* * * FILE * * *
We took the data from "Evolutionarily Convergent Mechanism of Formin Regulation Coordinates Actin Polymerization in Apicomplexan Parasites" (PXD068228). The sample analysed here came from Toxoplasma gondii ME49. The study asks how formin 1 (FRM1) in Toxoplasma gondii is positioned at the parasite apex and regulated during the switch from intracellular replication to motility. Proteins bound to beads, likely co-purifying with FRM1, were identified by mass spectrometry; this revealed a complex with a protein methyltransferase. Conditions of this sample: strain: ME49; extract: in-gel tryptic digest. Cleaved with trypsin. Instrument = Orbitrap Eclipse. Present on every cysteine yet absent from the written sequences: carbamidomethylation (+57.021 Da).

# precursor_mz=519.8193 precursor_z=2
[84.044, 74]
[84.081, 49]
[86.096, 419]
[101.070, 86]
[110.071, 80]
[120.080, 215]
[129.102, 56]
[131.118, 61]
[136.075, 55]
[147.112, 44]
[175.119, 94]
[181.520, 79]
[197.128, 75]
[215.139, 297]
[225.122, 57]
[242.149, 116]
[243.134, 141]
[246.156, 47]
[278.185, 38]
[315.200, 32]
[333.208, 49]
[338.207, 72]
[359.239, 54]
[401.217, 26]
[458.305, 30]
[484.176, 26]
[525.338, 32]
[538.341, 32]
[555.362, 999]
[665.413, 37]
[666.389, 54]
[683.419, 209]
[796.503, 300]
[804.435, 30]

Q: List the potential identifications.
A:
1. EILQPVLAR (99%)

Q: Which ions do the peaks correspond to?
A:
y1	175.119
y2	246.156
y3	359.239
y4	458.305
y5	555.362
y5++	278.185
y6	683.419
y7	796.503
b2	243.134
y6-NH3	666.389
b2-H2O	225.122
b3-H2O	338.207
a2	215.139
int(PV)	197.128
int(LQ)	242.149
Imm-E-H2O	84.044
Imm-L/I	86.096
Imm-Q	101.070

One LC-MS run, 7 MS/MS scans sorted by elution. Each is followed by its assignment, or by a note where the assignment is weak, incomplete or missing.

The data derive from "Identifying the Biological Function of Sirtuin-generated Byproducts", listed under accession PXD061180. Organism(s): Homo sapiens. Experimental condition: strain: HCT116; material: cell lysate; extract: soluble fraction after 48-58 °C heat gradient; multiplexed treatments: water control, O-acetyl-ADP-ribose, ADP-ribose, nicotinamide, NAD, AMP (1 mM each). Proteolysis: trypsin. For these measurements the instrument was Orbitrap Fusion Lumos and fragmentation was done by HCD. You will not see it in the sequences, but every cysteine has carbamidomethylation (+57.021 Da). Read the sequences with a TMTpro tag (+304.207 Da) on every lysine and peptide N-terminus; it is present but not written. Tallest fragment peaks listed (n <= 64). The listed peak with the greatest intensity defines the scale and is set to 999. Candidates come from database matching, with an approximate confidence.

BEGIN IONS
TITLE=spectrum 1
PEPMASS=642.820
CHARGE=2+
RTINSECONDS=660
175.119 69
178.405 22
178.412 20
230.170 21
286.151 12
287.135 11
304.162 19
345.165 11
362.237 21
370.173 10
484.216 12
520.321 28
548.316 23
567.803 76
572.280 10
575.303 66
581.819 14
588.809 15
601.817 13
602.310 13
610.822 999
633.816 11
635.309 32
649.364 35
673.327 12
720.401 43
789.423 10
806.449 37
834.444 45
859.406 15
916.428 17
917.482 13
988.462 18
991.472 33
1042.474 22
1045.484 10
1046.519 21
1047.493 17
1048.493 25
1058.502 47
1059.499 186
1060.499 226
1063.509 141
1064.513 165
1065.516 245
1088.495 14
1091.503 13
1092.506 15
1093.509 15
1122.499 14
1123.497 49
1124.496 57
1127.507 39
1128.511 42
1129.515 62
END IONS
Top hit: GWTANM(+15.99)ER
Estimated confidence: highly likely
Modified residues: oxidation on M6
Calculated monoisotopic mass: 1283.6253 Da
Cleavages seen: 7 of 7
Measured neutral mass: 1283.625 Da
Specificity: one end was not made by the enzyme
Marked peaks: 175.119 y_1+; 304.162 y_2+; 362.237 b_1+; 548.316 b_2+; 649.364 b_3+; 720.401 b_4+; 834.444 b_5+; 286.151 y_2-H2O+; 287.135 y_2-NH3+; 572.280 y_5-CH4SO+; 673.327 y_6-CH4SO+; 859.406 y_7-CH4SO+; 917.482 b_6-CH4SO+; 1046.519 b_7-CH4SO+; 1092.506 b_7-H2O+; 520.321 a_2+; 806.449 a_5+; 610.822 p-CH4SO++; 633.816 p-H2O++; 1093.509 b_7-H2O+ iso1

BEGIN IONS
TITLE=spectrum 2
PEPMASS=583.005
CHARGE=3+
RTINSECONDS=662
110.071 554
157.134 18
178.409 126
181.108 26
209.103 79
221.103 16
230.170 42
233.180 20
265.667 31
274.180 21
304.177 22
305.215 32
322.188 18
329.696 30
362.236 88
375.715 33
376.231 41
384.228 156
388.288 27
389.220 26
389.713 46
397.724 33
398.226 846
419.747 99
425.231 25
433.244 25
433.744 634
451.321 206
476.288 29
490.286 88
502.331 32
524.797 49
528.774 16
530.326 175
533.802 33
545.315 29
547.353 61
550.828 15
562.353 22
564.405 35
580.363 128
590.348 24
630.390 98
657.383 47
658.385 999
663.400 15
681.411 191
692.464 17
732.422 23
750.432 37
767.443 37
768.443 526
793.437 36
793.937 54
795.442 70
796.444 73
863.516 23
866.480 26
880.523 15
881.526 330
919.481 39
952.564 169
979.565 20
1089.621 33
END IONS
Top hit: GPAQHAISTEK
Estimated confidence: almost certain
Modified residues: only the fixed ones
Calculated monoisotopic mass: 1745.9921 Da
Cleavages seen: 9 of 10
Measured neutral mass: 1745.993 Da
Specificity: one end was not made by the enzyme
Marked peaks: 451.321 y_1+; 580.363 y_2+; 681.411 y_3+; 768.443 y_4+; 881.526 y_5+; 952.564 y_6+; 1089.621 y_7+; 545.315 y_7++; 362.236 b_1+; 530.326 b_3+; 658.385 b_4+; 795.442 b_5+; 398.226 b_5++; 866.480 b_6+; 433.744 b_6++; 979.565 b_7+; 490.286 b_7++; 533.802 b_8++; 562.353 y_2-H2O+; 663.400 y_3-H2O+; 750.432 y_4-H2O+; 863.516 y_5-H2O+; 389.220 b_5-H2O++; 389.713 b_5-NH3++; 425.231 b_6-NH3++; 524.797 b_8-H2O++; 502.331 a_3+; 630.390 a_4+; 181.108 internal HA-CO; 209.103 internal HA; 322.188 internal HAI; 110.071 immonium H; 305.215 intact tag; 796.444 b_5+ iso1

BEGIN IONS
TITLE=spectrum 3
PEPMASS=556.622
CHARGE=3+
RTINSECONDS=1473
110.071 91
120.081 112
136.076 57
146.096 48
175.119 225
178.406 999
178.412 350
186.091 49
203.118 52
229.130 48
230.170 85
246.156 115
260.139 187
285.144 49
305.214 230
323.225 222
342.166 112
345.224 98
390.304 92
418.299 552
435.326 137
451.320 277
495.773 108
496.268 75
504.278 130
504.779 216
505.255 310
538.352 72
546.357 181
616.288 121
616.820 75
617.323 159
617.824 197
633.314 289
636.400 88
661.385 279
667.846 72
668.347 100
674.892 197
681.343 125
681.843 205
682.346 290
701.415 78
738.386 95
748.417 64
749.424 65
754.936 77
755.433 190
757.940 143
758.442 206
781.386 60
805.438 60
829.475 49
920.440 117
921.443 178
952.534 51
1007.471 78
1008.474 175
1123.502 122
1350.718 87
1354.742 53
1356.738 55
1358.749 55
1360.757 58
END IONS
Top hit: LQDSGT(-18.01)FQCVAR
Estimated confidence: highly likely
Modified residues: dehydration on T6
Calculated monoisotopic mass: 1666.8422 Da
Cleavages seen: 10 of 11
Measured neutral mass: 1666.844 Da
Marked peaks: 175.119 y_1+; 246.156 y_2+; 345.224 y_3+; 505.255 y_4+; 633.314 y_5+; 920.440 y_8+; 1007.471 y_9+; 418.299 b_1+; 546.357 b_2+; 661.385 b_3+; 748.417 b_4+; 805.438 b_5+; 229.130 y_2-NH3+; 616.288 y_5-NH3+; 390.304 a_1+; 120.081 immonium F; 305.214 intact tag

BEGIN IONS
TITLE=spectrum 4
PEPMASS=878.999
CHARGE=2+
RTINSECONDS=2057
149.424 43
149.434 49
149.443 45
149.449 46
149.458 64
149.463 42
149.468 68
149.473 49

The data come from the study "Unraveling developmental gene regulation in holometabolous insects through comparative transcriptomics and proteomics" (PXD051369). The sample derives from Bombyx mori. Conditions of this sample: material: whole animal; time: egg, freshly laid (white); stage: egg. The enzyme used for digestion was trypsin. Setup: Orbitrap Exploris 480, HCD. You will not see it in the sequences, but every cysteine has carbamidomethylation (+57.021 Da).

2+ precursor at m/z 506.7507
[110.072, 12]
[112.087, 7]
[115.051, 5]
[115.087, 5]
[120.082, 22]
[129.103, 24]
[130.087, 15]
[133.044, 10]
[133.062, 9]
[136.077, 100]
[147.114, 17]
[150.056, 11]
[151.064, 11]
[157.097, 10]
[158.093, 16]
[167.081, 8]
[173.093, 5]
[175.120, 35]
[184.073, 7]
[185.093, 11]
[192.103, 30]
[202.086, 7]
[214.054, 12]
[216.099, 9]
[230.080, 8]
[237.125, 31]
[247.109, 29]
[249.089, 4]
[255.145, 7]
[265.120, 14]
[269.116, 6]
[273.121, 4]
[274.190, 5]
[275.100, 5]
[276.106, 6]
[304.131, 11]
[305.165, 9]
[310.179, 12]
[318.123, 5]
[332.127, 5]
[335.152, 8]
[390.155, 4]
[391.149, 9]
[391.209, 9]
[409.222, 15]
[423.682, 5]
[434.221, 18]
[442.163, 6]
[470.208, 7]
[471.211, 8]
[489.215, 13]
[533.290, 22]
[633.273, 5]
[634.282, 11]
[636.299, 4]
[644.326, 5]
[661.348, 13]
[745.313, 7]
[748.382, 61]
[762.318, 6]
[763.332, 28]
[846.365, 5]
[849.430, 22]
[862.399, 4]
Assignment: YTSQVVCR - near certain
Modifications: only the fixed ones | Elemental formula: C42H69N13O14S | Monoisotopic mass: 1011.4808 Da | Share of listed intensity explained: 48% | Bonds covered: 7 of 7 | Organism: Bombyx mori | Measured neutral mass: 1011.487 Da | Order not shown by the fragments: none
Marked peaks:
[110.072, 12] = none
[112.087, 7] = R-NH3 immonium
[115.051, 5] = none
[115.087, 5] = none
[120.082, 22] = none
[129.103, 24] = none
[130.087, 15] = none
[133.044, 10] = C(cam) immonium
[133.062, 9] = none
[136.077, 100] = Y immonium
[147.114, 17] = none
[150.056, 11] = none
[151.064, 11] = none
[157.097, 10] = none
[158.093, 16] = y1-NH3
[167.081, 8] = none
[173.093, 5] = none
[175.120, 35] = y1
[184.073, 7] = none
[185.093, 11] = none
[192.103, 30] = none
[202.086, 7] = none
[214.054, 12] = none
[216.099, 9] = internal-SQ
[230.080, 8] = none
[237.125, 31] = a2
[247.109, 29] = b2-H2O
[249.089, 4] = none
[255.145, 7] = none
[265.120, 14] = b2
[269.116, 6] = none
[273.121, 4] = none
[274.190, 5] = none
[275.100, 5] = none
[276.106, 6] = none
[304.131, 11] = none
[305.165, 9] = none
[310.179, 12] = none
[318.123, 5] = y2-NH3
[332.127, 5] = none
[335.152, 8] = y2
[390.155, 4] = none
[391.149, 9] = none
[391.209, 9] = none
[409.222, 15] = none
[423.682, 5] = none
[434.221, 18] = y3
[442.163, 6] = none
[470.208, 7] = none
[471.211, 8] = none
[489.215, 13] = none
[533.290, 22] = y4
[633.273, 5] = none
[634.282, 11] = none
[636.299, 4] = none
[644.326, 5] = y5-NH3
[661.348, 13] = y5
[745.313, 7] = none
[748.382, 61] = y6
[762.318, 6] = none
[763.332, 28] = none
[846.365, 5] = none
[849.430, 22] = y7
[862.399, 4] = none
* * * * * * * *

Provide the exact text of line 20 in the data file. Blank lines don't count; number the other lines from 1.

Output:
[246.156, 47]